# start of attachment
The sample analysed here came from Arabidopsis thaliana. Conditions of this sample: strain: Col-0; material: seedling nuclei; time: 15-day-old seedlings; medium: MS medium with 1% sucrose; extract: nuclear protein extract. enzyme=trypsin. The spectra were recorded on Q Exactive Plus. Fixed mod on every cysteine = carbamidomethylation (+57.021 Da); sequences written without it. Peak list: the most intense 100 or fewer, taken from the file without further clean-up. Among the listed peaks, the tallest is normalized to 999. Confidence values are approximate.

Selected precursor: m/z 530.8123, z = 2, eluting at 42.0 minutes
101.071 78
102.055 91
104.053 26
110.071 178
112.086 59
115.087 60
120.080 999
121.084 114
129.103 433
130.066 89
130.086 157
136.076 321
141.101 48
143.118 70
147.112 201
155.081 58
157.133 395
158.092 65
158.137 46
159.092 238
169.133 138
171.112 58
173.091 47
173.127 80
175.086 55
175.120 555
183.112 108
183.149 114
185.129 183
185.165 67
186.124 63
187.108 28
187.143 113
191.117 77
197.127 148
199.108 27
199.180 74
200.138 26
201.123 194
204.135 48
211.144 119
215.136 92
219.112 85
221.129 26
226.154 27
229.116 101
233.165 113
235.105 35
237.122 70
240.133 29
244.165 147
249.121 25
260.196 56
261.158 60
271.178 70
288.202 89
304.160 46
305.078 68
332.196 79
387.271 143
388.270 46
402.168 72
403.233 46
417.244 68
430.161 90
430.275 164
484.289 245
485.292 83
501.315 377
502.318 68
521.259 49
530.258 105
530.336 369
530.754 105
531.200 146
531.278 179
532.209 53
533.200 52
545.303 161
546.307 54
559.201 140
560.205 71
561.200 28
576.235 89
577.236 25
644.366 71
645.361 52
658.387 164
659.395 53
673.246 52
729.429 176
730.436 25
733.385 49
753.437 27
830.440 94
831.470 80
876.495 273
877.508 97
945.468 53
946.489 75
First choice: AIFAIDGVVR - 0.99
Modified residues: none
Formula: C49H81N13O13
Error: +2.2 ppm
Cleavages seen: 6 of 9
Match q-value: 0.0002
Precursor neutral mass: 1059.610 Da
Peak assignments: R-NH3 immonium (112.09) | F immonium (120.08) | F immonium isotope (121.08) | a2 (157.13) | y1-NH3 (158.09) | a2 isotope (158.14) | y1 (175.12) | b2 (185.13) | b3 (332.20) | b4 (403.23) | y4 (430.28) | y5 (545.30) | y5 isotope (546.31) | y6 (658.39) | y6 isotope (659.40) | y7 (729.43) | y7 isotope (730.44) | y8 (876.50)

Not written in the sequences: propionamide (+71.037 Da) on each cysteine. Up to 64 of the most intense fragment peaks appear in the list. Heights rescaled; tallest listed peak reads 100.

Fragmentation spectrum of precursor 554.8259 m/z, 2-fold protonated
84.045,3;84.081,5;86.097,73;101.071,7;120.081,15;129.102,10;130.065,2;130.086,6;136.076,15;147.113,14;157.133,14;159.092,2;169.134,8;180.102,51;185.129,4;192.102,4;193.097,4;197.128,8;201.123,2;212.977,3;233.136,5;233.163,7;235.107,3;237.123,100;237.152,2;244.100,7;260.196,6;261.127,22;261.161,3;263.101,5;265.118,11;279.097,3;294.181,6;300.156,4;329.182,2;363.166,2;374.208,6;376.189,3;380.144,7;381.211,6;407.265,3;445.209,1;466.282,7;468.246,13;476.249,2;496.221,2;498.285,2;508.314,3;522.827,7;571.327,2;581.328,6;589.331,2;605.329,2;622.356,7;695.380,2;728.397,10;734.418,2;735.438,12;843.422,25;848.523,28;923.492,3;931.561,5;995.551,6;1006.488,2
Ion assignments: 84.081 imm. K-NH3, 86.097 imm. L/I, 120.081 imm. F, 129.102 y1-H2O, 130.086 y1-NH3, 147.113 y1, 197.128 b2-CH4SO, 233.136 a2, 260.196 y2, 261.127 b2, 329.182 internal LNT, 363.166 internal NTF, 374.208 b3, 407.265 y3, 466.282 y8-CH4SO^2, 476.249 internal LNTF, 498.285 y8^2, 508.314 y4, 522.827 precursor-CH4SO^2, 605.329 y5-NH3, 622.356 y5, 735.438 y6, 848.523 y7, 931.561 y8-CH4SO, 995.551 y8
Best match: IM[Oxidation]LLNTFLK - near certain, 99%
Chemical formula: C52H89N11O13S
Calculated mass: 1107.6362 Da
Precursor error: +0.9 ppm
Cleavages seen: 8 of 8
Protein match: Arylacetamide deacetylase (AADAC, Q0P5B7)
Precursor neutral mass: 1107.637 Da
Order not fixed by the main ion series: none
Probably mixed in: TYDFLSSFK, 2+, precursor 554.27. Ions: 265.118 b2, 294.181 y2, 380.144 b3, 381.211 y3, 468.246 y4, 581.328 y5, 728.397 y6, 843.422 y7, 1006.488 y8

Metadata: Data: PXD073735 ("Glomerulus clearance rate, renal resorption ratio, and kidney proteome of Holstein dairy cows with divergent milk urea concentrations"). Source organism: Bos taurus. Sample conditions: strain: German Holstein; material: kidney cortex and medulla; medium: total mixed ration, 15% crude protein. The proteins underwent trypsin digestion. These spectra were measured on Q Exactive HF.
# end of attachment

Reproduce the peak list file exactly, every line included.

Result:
The sample analysed here came from Arabidopsis thaliana. Conditions of this sample: strain: Col-0; material: seedling nuclei; time: 15-day-old seedlings; medium: MS medium with 1% sucrose; extract: nuclear protein extract. enzyme=trypsin. The spectra were recorded on Q Exactive Plus. Fixed mod on every cysteine = carbamidomethylation (+57.021 Da); sequences written without it. Peak list: the most intense 100 or fewer, taken from the file without further clean-up. Among the listed peaks, the tallest is normalized to 999. Confidence values are approximate.

Selected precursor: m/z 530.8123, z = 2, eluting at 42.0 minutes
101.071 78
102.055 91
104.053 26
110.071 178
112.086 59
115.087 60
120.080 999
121.084 114
129.103 433
130.066 89
130.086 157
136.076 321
141.101 48
143.118 70
147.112 201
155.081 58
157.133 395
158.092 65
158.137 46
159.092 238
169.133 138
171.112 58
173.091 47
173.127 80
175.086 55
175.120 555
183.112 108
183.149 114
185.129 183
185.165 67
186.124 63
187.108 28
187.143 113
191.117 77
197.127 148
199.108 27
199.180 74
200.138 26
201.123 194
204.135 48
211.144 119
215.136 92
219.112 85
221.129 26
226.154 27
229.116 101
233.165 113
235.105 35
237.122 70
240.133 29
244.165 147
249.121 25
260.196 56
261.158 60
271.178 70
288.202 89
304.160 46
305.078 68
332.196 79
387.271 143
388.270 46
402.168 72
403.233 46
417.244 68
430.161 90
430.275 164
484.289 245
485.292 83
501.315 377
502.318 68
521.259 49
530.258 105
530.336 369
530.754 105
531.200 146
531.278 179
532.209 53
533.200 52
545.303 161
546.307 54
559.201 140
560.205 71
561.200 28
576.235 89
577.236 25
644.366 71
645.361 52
658.387 164
659.395 53
673.246 52
729.429 176
730.436 25
733.385 49
753.437 27
830.440 94
831.470 80
876.495 273
877.508 97
945.468 53
946.489 75
First choice: AIFAIDGVVR - 0.99
Modified residues: none
Formula: C49H81N13O13
Error: +2.2 ppm
Cleavages seen: 6 of 9
Match q-value: 0.0002
Precursor neutral mass: 1059.610 Da
Peak assignments: R-NH3 immonium (112.09) | F immonium (120.08) | F immonium isotope (121.08) | a2 (157.13) | y1-NH3 (158.09) | a2 isotope (158.14) | y1 (175.12) | b2 (185.13) | b3 (332.20) | b4 (403.23) | y4 (430.28) | y5 (545.30) | y5 isotope (546.31) | y6 (658.39) | y6 isotope (659.40) | y7 (729.43) | y7 isotope (730.44) | y8 (876.50)

Not written in the sequences: propionamide (+71.037 Da) on each cysteine. Up to 64 of the most intense fragment peaks appear in the list. Heights rescaled; tallest listed peak reads 100.

Fragmentation spectrum of precursor 554.8259 m/z, 2-fold protonated
84.045,3;84.081,5;86.097,73;101.071,7;120.081,15;129.102,10;130.065,2;130.086,6;136.076,15;147.113,14;157.133,14;159.092,2;169.134,8;180.102,51;185.129,4;192.102,4;193.097,4;197.128,8;201.123,2;212.977,3;233.136,5;233.163,7;235.107,3;237.123,100;237.152,2;244.100,7;260.196,6;261.127,22;261.161,3;263.101,5;265.118,11;279.097,3;294.181,6;300.156,4;329.182,2;363.166,2;374.208,6;376.189,3;380.144,7;381.211,6;407.265,3;445.209,1;466.282,7;468.246,13;476.249,2;496.221,2;498.285,2;508.314,3;522.827,7;571.327,2;581.328,6;589.331,2;605.329,2;622.356,7;695.380,2;728.397,10;734.418,2;735.438,12;843.422,25;848.523,28;923.492,3;931.561,5;995.551,6;1006.488,2
Ion assignments: 84.081 imm. K-NH3, 86.097 imm. L/I, 120.081 imm. F, 129.102 y1-H2O, 130.086 y1-NH3, 147.113 y1, 197.128 b2-CH4SO, 233.136 a2, 260.196 y2, 261.127 b2, 329.182 internal LNT, 363.166 internal NTF, 374.208 b3, 407.265 y3, 466.282 y8-CH4SO^2, 476.249 internal LNTF, 498.285 y8^2, 508.314 y4, 522.827 precursor-CH4SO^2, 605.329 y5-NH3, 622.356 y5, 735.438 y6, 848.523 y7, 931.561 y8-CH4SO, 995.551 y8
Best match: IM[Oxidation]LLNTFLK - near certain, 99%
Chemical formula: C52H89N11O13S
Calculated mass: 1107.6362 Da
Precursor error: +0.9 ppm
Cleavages seen: 8 of 8
Protein match: Arylacetamide deacetylase (AADAC, Q0P5B7)
Precursor neutral mass: 1107.637 Da
Order not fixed by the main ion series: none
Probably mixed in: TYDFLSSFK, 2+, precursor 554.27. Ions: 265.118 b2, 294.181 y2, 380.144 b3, 381.211 y3, 468.246 y4, 581.328 y5, 728.397 y6, 843.422 y7, 1006.488 y8

Metadata: Data: PXD073735 ("Glomerulus clearance rate, renal resorption ratio, and kidney proteome of Holstein dairy cows with divergent milk urea concentrations"). Source organism: Bos taurus. Sample conditions: strain: German Holstein; material: kidney cortex and medulla; medium: total mixed ration, 15% crude protein. The proteins underwent trypsin digestion. These spectra were measured on Q Exactive HF.